Yes, and part of that is to "fire" the person who knowingly and maliciously committed the error - just like any reputable newspaper or other publication would do if presented with fabrications and lies by employees. FCYTravis 17:51, 2 March 2007 (UTC)[reply]
We disagree as to the effectiveness of 'taking a scalp'. I incline towards forgiveness and increased visibility. -- User:RyanFreisling @ 17:58, 2 March 2007 (UTC)[reply]
You may be interested in reading my reply to Larry above. We can punish Essjay but it would only be an admission that Essjay's fraud actually does undermine our credibility. It would be more effective to point out that we didn't hire him because of his academic qualifications. The community selected him out of an enormous group of editors because of the quality of his contributions. If an editor at Britannica lied about his academic background it would be a blow to the credibility of Britannica because their credibility is based on theyir being "experts". We're all assumed to be unemployed degreeless 20 year-olds anyway. We just have to say that he was able to get as far as he did because his work was good and, while lying about his background may call the accuracy of his contribution's into question, wikipedia is designed so that many, many people will now review his contributions, and fix any errors they find. GabrielF 18:09, 2 March 2007 (UTC)[reply]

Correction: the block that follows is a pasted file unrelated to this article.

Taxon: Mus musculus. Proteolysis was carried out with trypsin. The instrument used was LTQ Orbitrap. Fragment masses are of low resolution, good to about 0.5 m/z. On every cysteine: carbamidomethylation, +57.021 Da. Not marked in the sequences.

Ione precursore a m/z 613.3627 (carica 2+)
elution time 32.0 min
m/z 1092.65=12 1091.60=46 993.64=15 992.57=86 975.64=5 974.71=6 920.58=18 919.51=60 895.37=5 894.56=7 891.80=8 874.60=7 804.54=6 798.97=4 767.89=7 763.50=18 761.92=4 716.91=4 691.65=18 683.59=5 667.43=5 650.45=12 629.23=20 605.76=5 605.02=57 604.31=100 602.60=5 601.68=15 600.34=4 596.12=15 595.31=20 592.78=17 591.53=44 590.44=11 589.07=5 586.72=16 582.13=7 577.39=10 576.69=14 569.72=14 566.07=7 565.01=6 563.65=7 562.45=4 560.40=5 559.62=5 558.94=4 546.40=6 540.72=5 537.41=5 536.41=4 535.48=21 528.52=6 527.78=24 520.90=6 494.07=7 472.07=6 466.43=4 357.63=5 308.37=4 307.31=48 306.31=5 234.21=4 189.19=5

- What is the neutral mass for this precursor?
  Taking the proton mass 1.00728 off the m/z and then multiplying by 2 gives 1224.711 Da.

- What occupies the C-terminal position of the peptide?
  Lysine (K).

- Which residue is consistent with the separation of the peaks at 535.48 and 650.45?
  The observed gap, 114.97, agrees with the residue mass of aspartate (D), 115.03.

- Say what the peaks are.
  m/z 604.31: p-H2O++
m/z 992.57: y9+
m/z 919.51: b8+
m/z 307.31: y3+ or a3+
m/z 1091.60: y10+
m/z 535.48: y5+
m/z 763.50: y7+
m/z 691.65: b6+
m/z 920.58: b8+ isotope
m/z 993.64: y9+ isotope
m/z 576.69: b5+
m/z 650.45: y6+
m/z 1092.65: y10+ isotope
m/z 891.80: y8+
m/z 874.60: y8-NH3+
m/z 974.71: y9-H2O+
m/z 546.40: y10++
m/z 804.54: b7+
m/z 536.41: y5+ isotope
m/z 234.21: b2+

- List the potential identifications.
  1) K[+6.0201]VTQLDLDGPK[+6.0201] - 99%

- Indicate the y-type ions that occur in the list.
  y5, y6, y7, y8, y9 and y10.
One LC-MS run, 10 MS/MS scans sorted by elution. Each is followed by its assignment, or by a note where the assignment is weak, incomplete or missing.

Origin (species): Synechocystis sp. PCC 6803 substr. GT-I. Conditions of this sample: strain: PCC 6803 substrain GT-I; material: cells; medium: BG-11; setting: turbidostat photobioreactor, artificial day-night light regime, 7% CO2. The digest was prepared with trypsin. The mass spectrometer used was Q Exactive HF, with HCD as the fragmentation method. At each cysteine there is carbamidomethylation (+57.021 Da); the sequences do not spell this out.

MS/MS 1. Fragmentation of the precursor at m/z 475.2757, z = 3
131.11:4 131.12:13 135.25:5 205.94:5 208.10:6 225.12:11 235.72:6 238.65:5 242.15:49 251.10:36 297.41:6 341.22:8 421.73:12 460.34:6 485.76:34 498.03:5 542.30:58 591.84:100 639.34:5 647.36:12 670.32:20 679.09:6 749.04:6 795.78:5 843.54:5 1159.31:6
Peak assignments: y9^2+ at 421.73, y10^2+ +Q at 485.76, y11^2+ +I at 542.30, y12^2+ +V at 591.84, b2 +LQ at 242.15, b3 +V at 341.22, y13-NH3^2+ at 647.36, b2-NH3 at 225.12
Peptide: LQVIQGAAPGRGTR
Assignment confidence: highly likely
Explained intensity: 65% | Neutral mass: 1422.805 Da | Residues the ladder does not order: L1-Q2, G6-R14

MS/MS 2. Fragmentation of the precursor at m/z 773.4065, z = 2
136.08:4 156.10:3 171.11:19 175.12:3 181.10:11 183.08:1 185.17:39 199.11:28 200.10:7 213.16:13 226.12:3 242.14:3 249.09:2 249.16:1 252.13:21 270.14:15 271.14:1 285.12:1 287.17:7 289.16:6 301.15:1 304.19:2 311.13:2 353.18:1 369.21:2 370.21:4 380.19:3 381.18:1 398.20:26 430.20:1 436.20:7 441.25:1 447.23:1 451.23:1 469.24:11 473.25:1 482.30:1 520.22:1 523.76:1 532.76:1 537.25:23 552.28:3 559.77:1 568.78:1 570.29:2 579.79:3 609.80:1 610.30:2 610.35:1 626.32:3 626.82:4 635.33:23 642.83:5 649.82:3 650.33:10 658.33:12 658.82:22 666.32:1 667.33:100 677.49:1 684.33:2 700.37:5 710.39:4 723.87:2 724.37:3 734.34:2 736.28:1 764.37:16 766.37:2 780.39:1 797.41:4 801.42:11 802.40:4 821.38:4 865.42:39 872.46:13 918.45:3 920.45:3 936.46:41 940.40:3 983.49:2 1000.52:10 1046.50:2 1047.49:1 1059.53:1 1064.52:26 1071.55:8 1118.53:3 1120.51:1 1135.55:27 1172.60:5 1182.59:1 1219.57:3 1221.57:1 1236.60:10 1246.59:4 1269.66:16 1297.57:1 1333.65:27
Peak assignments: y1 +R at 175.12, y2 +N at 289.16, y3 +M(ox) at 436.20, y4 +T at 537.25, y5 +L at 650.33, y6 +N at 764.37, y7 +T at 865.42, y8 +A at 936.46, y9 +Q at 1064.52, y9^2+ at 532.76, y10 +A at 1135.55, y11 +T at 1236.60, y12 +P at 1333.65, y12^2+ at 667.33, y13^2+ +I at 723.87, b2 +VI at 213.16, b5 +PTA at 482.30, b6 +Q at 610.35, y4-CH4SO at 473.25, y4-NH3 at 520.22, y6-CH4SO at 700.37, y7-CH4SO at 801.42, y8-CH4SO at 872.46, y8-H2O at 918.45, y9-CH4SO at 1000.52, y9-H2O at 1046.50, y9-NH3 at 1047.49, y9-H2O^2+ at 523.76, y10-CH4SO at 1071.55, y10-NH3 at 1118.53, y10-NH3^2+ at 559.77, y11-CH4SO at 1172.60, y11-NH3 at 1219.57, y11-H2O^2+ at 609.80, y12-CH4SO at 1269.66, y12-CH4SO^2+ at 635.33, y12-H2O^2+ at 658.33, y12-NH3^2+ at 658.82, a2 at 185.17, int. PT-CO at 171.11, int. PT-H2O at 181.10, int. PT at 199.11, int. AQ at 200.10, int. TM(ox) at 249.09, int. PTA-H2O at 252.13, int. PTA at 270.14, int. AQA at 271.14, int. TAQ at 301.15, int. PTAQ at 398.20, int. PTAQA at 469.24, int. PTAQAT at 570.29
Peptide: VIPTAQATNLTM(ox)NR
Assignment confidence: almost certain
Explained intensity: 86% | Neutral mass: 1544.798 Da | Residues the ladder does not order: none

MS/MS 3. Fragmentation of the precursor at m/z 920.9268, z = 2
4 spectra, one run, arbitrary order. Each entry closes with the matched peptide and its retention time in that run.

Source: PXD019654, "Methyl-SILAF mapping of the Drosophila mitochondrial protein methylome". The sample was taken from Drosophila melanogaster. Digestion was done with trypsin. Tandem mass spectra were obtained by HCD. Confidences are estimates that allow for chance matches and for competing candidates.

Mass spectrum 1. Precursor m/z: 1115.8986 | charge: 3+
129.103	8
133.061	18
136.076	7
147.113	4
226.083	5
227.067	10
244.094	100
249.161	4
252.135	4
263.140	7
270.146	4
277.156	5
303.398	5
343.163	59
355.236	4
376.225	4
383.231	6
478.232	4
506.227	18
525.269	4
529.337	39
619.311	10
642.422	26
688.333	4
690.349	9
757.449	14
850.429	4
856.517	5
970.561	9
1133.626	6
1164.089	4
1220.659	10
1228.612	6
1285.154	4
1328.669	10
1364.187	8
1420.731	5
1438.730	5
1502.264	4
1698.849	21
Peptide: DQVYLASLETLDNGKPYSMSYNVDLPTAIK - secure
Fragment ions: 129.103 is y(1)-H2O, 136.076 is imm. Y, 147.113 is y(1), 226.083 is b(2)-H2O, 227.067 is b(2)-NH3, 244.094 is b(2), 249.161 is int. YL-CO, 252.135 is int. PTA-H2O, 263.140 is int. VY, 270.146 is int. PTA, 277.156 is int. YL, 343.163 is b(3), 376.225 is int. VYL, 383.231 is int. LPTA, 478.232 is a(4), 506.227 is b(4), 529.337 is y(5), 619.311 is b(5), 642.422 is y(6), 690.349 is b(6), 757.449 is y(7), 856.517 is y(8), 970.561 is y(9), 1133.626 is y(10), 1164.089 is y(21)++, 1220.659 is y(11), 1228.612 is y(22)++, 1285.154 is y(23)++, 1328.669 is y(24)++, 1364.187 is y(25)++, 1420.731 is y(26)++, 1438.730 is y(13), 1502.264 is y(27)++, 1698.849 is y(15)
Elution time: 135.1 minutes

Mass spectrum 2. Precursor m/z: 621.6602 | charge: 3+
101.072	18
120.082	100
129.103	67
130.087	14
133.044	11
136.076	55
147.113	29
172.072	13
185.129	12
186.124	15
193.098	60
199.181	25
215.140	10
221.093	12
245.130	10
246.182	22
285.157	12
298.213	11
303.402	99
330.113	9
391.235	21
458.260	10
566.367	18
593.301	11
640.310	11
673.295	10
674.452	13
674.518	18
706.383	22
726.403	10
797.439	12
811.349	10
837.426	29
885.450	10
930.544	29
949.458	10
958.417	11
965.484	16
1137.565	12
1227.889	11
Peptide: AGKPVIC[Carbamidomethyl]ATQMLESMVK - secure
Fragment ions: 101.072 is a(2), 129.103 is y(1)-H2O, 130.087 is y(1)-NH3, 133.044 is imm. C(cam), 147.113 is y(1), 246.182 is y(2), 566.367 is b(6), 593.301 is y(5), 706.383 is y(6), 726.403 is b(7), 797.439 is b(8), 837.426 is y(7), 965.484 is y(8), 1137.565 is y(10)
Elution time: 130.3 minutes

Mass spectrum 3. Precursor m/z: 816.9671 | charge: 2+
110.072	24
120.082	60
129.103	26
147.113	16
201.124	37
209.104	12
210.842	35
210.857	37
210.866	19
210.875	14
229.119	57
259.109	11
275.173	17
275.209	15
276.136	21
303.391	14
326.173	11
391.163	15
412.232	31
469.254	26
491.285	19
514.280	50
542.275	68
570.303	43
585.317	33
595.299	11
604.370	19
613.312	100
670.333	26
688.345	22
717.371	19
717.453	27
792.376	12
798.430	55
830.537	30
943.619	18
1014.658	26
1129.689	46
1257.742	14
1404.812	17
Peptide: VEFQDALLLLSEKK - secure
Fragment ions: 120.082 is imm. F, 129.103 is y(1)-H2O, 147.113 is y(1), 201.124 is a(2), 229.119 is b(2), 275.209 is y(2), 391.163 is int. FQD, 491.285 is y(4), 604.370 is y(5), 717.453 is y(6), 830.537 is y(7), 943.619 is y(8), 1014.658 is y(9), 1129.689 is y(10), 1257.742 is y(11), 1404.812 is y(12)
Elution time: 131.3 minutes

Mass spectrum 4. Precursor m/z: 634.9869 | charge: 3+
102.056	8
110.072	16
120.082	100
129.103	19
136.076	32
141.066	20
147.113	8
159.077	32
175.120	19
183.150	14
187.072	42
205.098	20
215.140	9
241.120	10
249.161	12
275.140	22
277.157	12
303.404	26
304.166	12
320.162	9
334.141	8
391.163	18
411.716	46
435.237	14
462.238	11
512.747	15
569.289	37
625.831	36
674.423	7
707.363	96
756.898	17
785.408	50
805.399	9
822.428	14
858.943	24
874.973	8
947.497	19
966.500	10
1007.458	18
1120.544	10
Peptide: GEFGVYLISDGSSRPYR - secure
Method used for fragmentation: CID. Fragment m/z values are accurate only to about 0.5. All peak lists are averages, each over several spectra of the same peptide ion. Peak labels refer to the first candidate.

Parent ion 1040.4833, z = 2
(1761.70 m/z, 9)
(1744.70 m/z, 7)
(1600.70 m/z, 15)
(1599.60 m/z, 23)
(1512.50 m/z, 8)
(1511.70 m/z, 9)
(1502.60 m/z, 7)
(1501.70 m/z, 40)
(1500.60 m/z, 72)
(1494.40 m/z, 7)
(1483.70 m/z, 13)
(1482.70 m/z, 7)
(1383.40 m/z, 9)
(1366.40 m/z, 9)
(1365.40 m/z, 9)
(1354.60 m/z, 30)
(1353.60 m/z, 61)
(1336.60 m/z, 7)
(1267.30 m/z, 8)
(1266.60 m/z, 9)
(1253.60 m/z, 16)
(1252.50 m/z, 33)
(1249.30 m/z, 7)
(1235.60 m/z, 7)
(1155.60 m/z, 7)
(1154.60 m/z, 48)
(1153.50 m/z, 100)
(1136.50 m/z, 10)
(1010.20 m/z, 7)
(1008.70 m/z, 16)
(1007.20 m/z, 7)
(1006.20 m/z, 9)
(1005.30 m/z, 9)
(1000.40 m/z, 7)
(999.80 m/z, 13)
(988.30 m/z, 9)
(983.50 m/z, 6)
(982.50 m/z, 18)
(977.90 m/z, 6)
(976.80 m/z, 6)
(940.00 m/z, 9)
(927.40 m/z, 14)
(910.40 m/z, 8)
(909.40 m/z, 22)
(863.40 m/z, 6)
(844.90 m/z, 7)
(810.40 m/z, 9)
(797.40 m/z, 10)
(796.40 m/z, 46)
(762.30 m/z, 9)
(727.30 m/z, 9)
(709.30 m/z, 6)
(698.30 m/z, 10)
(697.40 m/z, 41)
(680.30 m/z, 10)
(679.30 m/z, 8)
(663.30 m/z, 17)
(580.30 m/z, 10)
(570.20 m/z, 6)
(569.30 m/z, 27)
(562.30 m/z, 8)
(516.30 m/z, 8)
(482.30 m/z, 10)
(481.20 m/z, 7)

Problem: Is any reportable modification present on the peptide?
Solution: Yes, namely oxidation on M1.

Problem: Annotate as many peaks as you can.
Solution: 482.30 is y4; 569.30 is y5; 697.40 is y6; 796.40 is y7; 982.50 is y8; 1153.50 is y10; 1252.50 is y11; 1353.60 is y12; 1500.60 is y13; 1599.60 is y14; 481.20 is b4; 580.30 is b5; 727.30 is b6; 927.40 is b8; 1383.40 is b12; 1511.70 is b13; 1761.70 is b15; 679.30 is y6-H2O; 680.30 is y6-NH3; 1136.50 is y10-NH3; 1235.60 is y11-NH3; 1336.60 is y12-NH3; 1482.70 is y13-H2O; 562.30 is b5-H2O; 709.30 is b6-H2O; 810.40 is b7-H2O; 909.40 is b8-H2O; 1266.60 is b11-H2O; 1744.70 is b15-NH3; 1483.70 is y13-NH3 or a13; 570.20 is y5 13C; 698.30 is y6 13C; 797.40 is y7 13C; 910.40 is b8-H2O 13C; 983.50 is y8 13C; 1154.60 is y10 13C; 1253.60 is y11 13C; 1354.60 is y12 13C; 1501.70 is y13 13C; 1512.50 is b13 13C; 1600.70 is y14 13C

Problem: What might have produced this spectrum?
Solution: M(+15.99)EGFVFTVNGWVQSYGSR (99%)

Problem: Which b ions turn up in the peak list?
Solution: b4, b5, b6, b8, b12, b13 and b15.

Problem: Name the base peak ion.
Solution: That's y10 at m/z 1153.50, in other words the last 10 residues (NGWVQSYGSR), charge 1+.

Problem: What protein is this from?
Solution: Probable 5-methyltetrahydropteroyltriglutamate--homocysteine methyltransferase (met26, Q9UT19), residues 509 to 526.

I think our credibility is at least based on our being earnest unemployed degreeless 20-year-olds who at least aspire to some sort of intellectual integrity. This incident damages that image by conveying the message that Wikipedia editors consider lying to the public not to be a problem. For the public image of an intellectual enterprise, being perceived to disvalue honesty is a serious blow. Jimbo's reaction in this sense was worse than the incident itself. Christopher Parham (talk) 18:46, 2 March 2007 (UTC)[reply]
"we didn't hire him ....", "The community selected him out...." - We? - The Community? Sorry, have I missed something here? - If we are not thought to be experts, or know what we are talking about why do you think so many refer to us? People may indeed "assume" about us, which is why we have to be beyond reproach when being quoted in public. Giano 18:27, 2 March 2007 (UTC)[reply]
My point is that people refer to us because our content is useful, not because they think the editors are PhDs. I agree that we must be beyond reproach when being quoted in public. However, I think if we respond to this the way another publication would (by firing him) people will assume that we work like any other publication. We don't. Presumably Essjay is an admin. That means people had to vote on whether he was trustworthy enough to promote. Publicize that discussion. Show them that we don't make people admins without rigorously screening the actual work they do, even if we don't look at their background. He was appointed to ArbCom, so I think that means a very high % of people voted for him. Publicize the argumentation that went along with that vote. Then hold another discussion/vote about whether he should be recalled. GabrielF 18:46, 2 March 2007 (UTC)[reply]
People refer to wikipedia, people use wikipedia, they also have to trust wikipedia. If they don't trust us, we may as well all pack up right now. He is a disgrace. He has to go. Giano 19:11, 2 March 2007 (UTC)[reply]